The Daily Tar Heel
Printing news. Raising hell. Since 1893.
Saturday, June 22, 2024 Newsletters Latest print issue

We keep you informed.

Help us keep going. Donate Today.
The Daily Tar Heel

UNC men's basketball back in the win column with 91-71 victory over Clemson


UNC junior guard Caleb Love (2) dribbles the ball up the court during the men’s basketball game against Clemson on Saturday, Feb. 11, 2023 at the Dean E. Smith Center.

The North Carolina men’s basketball team (16-9, 8-6 ACC) defeated Clemson (18-7, 10-4), 91-71, in the Dean E. Smith Center on Saturday afternoon.

What happened?

The Tar Heels went four minutes without a field goal while Clemson center PJ Hall connected on a pair of 3-pointers to build an early 8-2 Tiger lead. Fifth-year forward Leaky Black and senior forward Armando Bacot both scored inside, but Clemson guard Chase Hunter hit a mid-range jumper to maintain the Tigers’ lead.

Black hit the Tar Heels’ first 3-pointer to cut the lead to 10-9, and both teams’ benches checked in early on. First-year forward Jalen Washington immediately hit a tightly contested baseline mid-range jumper, but Clemson forward Hunter Tyson sank a long three from the top of the key to give Clemson a 15-11 lead.

With seconds waning off the shot clock, sophomore guard D’Marco Dunn hit a tough step-through off the glass out of the media timeout. After a defensive stop, Dunn recorded his second assist on a smooth bounce pass to Washington inside, who scored the two-hand dunk.

The three bench player rotation got the starters going. Junior guard Caleb Love hit back-to-back threes, giving UNC a 22-17 lead and forcing Clemson to call a timeout. Out of the break, Hall wasted no time in scoring on Bacot inside, followed by a baseline mid-range jumper over Bacot.

Love and junior guard RJ Davis both hit threes to build a solid nine-point lead, but Hunter and Clemson forward Ian Schieffelin also hit threes. Junior wing Puff Johnson hit an open corner three off a Love assist. Davis drove in and dumped it off to Bacot for an emphatic jam to close out the first half with a 42-33 UNC lead.

The Tar Heels didn’t make a substitution for the first seven minutes of the second half, with Davis and Love spearheading the offense for four threes on 14 combined points in that span. With all its starters on the floor, UNC outscored Clemson 20-10 before Washington came back off the bench.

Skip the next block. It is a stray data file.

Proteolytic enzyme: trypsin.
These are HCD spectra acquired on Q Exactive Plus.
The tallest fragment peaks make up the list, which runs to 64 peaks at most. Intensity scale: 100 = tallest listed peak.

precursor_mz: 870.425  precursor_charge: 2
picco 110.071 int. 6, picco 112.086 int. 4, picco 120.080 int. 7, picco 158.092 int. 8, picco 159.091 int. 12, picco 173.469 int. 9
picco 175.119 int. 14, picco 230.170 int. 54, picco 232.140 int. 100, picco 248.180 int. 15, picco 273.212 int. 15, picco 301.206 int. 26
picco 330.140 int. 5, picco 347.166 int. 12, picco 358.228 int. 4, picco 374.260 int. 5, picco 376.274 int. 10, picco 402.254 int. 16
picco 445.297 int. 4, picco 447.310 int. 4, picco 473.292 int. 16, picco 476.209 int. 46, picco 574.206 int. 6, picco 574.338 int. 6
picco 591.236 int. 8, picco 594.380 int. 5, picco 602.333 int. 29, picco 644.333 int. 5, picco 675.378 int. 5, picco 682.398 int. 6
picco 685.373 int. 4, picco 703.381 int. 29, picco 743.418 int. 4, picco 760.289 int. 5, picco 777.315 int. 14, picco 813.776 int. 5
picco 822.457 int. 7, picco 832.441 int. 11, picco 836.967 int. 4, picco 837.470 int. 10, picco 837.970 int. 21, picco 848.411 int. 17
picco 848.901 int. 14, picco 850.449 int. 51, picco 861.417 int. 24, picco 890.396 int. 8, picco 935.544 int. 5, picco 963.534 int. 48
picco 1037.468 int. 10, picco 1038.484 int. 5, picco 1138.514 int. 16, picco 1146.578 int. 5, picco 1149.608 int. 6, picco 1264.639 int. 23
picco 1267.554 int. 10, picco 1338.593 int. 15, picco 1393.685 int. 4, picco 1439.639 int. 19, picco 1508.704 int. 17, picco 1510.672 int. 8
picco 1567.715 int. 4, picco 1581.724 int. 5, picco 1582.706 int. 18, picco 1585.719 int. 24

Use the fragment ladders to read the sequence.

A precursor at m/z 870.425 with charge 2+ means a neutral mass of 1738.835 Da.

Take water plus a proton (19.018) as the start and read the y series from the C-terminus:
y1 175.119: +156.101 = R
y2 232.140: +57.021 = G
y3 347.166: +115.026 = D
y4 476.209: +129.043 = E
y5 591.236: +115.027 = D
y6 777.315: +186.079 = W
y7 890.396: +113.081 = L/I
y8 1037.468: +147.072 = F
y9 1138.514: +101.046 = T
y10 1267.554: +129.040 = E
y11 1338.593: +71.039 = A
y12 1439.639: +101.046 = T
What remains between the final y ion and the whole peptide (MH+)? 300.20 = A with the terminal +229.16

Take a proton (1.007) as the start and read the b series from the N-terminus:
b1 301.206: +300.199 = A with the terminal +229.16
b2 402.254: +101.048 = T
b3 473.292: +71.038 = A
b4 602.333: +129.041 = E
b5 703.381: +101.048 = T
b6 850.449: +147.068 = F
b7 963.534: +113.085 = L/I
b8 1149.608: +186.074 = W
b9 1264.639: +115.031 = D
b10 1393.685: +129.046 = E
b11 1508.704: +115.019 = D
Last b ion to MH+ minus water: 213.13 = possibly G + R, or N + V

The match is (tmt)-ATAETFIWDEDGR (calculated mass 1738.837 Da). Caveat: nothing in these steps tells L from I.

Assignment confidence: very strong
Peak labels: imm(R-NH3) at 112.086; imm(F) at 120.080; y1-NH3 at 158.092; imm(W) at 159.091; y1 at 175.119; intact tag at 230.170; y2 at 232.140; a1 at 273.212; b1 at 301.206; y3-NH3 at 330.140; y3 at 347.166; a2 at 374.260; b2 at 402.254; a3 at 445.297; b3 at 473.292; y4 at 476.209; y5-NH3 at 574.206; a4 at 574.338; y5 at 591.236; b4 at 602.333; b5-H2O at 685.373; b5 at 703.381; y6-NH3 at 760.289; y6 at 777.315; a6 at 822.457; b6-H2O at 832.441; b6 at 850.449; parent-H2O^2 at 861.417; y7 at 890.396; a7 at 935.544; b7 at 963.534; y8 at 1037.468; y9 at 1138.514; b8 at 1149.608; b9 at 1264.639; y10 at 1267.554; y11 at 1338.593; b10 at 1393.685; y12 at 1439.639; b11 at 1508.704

From there, the Tar Heels closed out the game with solid two-way play, holding Clemson to 28 points in the final 13 minutes and involving their bench on the offensive end, with Johnson scoring five points.

Who stood out? 

Love played arguably his best game of the season, scoring 23 points and dishing out five assists on an efficient 7-12 shooting and 6-9 3-point shooting in 34 minutes of play.

Davis and Bacot also contributed significantly to the offense, with Davis scoring 17 points and Bacot recording 19 points while grabbing 11 rebounds.

Hall led the Tigers in scoring with 18 points on 7-13 shooting.

When was it decided?

The match was decided when UNC’s starters outscored Clemson 20-10 to open up the second half. With Love and Davis firing on all cylinders, the Tigers couldn’t keep pace with the Tar Heels’ fast-paced offense and newfound energy from a home crowd.

Why does it matter?

It was a much-needed win for North Carolina, who previously dropped three straight games to Pittsburgh, Duke and Wake Forest. Although Clemson isn’t ranked, the Tigers sit near the top of the ACC with a 10-4 record in conference play. 

To secure a home win against No. 19 Miami on Monday, the Tar Heels will need to build upon their success to make a late-season push.

When do they play next?

The Tar Heels will play No. 19 Miami at home on Monday. Tip-off is at 7 p.m. 


To get the day's news and headlines in your inbox each morning, sign up for our email newsletters.

@dthsports |

Daniel Wei

Daniel Wei is a 2023-24 assistant sports editor at The Daily Tar Heel. He has previously served as a senior writer. Daniel is a junior pursuing a double major in business administration and economics.